Well, let me tell you this.

The governor of Puerto Rico said this morning that he’s aware of those reports and that they’re looking into it. What’s concerning, William, is that three weeks after the storm and at least a week after the allegations first surfaced that people might be trying to drink from toxic wells at what’s known as Superfund sites, the governor of Puerto Rico is still saying, we’re looking into it and telling people to stay out of rivers where sewage may be spilling into the river.

And, he said, we want them to stay away from the coastal areas.

How are people doing? They’re still desperate to get water. No one seems to be able to figure out how to get enough water to every single person on that island who needs it. And as long as people need water, it’s still an emergency phase.

Nearly four weeks later, no one seems to be able to move from the emergency to the recovery.



Look, they have got the PVC pipes tapped into the mountains so that it’s coming out of the stream that way. And they literally are — I saw a woman walk up to a potable water tank that the military had brought in, and she had a Clorox bottle.

And I said, “Ma’am, you’re putting drinkable water in a Clorox bottle?”

And she said, “It’s all I have got.”

Now, that was a good scenario. The other scenarios are people right now who are drinking from streams and creeks and rivers who have no water filters, who have nothing, right? They’re just taking this water.

Now, listen, the government got a million water-purifying tablets within the last week. It took almost three weeks to get those. Now there’s a large push to bring in water filters.

I have got to tell you, most of the water filters I’m seeing brought in are coming from the private sector, and civilian samaritans who are getting 1,000 or more from the mainland and flying them over to Puerto Rico and personally hand-delivering them.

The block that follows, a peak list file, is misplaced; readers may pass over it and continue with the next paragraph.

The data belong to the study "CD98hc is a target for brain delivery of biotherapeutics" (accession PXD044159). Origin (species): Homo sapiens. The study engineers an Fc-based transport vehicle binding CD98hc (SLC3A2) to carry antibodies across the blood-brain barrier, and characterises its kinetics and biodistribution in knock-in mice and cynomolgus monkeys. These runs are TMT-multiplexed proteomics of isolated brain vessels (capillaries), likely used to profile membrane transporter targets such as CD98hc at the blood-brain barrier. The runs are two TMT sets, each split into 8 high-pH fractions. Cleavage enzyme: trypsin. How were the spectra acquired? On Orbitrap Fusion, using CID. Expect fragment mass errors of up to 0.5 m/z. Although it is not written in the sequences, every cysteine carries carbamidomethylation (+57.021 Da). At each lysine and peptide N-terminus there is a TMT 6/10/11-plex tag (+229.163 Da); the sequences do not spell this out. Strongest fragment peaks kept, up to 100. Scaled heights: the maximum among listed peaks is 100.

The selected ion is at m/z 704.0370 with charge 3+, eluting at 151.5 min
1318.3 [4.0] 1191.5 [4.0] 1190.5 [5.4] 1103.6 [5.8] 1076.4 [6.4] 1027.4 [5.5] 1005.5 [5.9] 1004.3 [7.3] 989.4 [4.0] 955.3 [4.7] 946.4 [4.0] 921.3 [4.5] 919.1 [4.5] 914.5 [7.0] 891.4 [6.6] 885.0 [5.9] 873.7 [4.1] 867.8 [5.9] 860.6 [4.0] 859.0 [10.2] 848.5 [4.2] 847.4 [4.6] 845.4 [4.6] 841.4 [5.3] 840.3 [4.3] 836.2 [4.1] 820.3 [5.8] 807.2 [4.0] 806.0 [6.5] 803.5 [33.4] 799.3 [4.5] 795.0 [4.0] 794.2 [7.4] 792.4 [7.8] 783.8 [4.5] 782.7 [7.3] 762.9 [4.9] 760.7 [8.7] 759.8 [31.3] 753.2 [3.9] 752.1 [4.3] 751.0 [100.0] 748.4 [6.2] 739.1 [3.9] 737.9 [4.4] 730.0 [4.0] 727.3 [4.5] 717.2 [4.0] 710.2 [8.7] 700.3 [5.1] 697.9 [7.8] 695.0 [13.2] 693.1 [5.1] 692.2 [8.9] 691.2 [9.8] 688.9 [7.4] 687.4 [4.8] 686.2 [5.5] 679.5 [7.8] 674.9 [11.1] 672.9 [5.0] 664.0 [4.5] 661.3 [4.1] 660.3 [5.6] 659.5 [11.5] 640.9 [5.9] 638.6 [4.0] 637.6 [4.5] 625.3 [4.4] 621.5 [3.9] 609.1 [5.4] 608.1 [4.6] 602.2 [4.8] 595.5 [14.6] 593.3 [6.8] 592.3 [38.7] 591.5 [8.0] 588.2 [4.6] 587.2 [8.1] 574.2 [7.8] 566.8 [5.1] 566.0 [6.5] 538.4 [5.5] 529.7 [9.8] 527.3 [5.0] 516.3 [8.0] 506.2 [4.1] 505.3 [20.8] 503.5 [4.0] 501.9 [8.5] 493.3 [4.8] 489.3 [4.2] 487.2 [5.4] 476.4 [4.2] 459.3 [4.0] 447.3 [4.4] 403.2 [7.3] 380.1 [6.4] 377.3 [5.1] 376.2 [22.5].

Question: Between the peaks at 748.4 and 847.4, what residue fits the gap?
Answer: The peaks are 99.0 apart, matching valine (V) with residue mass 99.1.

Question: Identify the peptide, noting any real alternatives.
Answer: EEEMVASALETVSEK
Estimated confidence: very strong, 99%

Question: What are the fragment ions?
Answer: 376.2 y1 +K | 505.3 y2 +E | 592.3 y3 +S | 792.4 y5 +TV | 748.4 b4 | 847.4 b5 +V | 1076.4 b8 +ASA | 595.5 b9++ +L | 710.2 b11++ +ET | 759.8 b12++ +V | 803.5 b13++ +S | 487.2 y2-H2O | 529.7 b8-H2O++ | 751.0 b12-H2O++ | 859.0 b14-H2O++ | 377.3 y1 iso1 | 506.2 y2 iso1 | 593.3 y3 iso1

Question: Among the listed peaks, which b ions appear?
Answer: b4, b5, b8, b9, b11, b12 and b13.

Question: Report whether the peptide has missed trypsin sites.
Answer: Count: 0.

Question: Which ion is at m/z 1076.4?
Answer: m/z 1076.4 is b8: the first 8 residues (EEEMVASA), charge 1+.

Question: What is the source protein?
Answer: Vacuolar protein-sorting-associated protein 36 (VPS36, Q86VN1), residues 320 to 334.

The two men running the ship told us that nearly 87 percent of the ship is empty. Sounds alarming, right? They have 200 beds, and 87 percent are empty.

Now, here’s what they said: We stand ready for whatever the government wants to do. We are waiting to be told by the government.

So, I went to the governor, and said exactly what’s happening. And he said: “Look, I’m not satisfied with what the protocol was from the beginning.”

He said, initially, they were prioritizing only the most critically ill patients go to the Comfort. And he said there was a layered process that was complicating things.

So, the governor, Ricardo Rossello, said: “I started to take out some of those layers, and I, said, listen, take people on the ship who may not be critically ill, but need good medical care and can’t get it at the hospital, where the lights are flickering and the A.C. is not running.”

That’s what the governor said.

Within a matter of hours, I got a tweet from a third-year medical student who said: “Let me tell you what a nightmare it has been to reach the Comfort.”

He said: “We have got a pediatric patient who desperately needs to get off this island, either to a hospital on the mainland or to the Comfort.”

And he said: “I went through Google and the local newspaper to find the number. I couldn’t find it.”

Now, here is how things work. Within about 30 minutes of that tweet going out and that medical student’s story being posted, the governor’s spokesperson responded with numbers that should be able to help.

The bottom line here, William, is that asking relentless questions and the good work of journalism is what’s making a difference there. It’s no one person. There’s no heroic work that’s being done by any journalist, other than people who are going back to the same officials and asking some of the same questions, relentlessly seeking the right answer that will make a difference.


So, the shipping containers you’re talking about, about 3,000 sitting in the Port of San Juan, have been moved out, not all of them, but a majority of them.

And they were intended for grocery stores around the island. Right? So, those were private companies that had brought in these shipping containers, paid for the supplies, but couldn’t move them because their truck drivers were either at home, because the home had been destroyed, or the road was impassable.

More and more supplies are getting out. But let me tell you, the grocery stores around the island, they have a lot of nonperishables, Pringles, candy, cookies, all on the shelf.

But when you go to the meat section, it’s nearly 75 percent empty at the stores we have been to, the produce section 90 percent empty. And finding bottled water there is almost like playing a game.